The Arts

Pioneering Poetry
A new book, Understanding Michael S. Harper, seeks to decode the complex work.

By Megan Talikoff ’25 / January–March 2024
January 23rd, 2024
Archival image of Michael S. Harper with a beret on his head and books behind him.

In the fall of 1985, Michael Antonucci ’88 ambled into Michael S. Harper’s literary arts seminar, cigarette dangling from his lips. “Put that out, I’m an asthmatic,” Harper said. “Who are you, where are you from, and why are you here?”

Today Antonucci, who entered Brown planning to study history, has just published Understanding Michael S. Harper. It is the first scholarly monograph on the man who transformed Antonucci’s life and the lives of 43 years’ worth of Brown literary arts students. With it, Antonucci hopes to honor Harper’s remarkable career and shed new light on his notoriously complex poetic project. 

Within the poetry community, Harper was a meteoric success of the early 1970s. Before that, he was relatively unknown, teaching English at a series of smaller colleges. In 1968, he submitted his first full volume of poetry to the U.S. Poetry Prize Competition. He lost, but came home with a letter from judge Gwendolyn Brooks that said he had been her clear winner. The collection he submitted, Dear John, Dear Coltrane, was published shortly after. 

Brooks was right—America was ready for Dear John, Dear Coltrane. Harper’s poems hold unwritten Black history to light, champion an expansive sense of kinship, and celebrate the power of Black music. The first volume arrived on the heels of the civil rights movement, and the public embraced Harper’s humanizing portrait of Black America. So did Brown. Reeling from the 1968 walkout of three-quarters of Black students, the University was making racial diversity an institutional priority. Harper became one of Brown's first Black full professors. The esteemed poet who lionized Black pioneers in his work had become part of such history himself.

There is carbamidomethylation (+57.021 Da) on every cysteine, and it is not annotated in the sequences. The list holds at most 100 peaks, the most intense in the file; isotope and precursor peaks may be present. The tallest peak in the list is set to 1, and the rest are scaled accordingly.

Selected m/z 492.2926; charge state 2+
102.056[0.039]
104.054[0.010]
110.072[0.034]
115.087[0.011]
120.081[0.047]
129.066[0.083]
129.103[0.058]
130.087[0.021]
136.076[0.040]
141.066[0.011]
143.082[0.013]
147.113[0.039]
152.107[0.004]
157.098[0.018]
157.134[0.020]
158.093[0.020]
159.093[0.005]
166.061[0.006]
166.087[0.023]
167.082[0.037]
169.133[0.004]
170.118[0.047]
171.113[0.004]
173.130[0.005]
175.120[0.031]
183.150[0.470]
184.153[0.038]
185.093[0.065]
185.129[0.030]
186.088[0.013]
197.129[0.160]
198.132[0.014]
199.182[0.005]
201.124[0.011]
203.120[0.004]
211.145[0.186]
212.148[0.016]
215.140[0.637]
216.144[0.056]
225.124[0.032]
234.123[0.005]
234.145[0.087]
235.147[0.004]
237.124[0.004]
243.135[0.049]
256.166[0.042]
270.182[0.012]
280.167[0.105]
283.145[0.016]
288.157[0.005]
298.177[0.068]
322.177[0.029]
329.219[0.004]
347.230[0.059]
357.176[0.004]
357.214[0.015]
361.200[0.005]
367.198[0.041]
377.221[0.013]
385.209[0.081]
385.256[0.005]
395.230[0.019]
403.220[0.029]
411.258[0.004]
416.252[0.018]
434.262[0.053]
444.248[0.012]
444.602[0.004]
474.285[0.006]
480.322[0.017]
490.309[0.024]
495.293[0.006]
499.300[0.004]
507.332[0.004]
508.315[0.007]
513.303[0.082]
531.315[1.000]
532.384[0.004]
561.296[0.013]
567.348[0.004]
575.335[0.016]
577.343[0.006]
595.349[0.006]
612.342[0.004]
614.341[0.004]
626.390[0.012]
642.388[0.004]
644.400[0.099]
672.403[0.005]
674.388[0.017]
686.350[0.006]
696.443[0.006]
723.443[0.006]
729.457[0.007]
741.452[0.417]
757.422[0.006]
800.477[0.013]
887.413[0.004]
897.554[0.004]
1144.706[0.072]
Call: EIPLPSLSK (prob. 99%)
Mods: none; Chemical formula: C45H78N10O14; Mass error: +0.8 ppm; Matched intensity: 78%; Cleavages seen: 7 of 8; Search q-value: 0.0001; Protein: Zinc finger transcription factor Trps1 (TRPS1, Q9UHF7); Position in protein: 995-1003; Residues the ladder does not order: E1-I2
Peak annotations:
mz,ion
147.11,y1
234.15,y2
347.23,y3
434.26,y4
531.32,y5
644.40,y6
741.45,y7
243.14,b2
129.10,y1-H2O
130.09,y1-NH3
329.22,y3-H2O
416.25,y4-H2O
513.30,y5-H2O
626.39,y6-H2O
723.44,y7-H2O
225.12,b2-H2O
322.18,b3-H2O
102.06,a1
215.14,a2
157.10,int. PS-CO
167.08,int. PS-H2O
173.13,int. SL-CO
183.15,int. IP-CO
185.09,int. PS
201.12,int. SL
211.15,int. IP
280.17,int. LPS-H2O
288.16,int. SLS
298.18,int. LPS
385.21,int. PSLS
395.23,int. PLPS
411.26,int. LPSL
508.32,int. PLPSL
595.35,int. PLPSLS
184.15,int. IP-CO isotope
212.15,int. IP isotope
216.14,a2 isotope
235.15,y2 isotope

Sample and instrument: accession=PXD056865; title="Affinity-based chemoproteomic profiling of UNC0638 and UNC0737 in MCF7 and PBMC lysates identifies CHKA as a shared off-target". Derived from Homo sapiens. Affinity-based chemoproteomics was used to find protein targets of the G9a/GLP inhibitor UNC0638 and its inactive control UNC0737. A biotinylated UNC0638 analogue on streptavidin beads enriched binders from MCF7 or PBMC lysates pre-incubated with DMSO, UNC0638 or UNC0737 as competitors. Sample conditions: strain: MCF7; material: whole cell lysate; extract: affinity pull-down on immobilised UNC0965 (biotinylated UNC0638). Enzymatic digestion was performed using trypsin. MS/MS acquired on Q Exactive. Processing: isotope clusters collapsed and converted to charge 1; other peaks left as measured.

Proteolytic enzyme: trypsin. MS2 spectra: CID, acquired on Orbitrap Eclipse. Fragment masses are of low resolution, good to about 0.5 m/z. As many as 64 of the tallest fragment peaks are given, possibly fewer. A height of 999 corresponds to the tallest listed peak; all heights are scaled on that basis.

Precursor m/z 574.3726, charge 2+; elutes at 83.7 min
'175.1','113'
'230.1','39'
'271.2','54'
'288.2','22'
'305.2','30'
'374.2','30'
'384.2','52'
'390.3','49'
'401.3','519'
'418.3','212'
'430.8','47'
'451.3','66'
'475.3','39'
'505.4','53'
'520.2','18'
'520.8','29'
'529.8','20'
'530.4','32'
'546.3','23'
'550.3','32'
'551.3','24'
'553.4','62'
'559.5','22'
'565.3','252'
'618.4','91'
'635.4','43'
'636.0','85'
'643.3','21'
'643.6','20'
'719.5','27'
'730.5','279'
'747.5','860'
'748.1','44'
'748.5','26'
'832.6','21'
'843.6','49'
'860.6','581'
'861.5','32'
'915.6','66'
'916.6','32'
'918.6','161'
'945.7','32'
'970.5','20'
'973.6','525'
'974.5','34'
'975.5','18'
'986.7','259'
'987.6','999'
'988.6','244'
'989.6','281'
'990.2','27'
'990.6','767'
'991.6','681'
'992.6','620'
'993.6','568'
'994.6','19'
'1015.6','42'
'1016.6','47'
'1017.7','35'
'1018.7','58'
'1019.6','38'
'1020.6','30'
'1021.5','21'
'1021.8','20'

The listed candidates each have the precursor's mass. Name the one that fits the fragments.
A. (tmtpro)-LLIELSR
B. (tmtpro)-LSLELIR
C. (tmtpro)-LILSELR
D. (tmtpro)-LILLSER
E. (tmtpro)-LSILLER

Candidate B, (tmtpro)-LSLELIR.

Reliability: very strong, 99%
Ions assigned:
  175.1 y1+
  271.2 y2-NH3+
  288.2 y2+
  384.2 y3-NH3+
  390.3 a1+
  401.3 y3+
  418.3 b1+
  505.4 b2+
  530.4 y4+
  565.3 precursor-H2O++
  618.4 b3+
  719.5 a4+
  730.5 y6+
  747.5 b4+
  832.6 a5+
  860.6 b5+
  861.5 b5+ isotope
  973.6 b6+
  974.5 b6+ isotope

For all the awards and acclaim that followed—among them a Guggenheim fellowship, a Melville Cane Award, five honorary doctorates, the first Rhode Island poet laureateship, and a spot on a Pulitzer judge committee—Harper is what Antonucci calls a “well-known unknown.” Before now, not one person attempted an inclusive analysis of Harper’s full body of work. Scholars including John Callahan, Michael G. Cooke, and Robert Stepto long identified the importance of Black music, kinship, and history in Harper’s poetry. Antonucci’s new effort modifies and contextualizes previous analyses while pushing them into the public eye.

The book seeks to deconstruct common barriers to understanding Harper. Antonucci coins the terms “generative kinship” and “convergent history” to speak to Harper’s poetic goals. The book is packed with references to niche concepts like “modality” and “the Territory,” but we are hand-held through the major themes.

Armed with this help, a dive into Harper’s world is rewarding. His poems put people of color back into the American historical narrative. He paints a vivid picture of both the suffering and joy of Black Americans at moments in our nation’s history—acts of witnessing that invite his readers to expand their conceptions of the past. 

“He could sort the present, he knew where it came from, and he knew where it was going,” says Antonucci. Though Harper passed away in 2016, the poems he left behind offer wisdom about our present and future to those who are willing to look for it.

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January–March 2024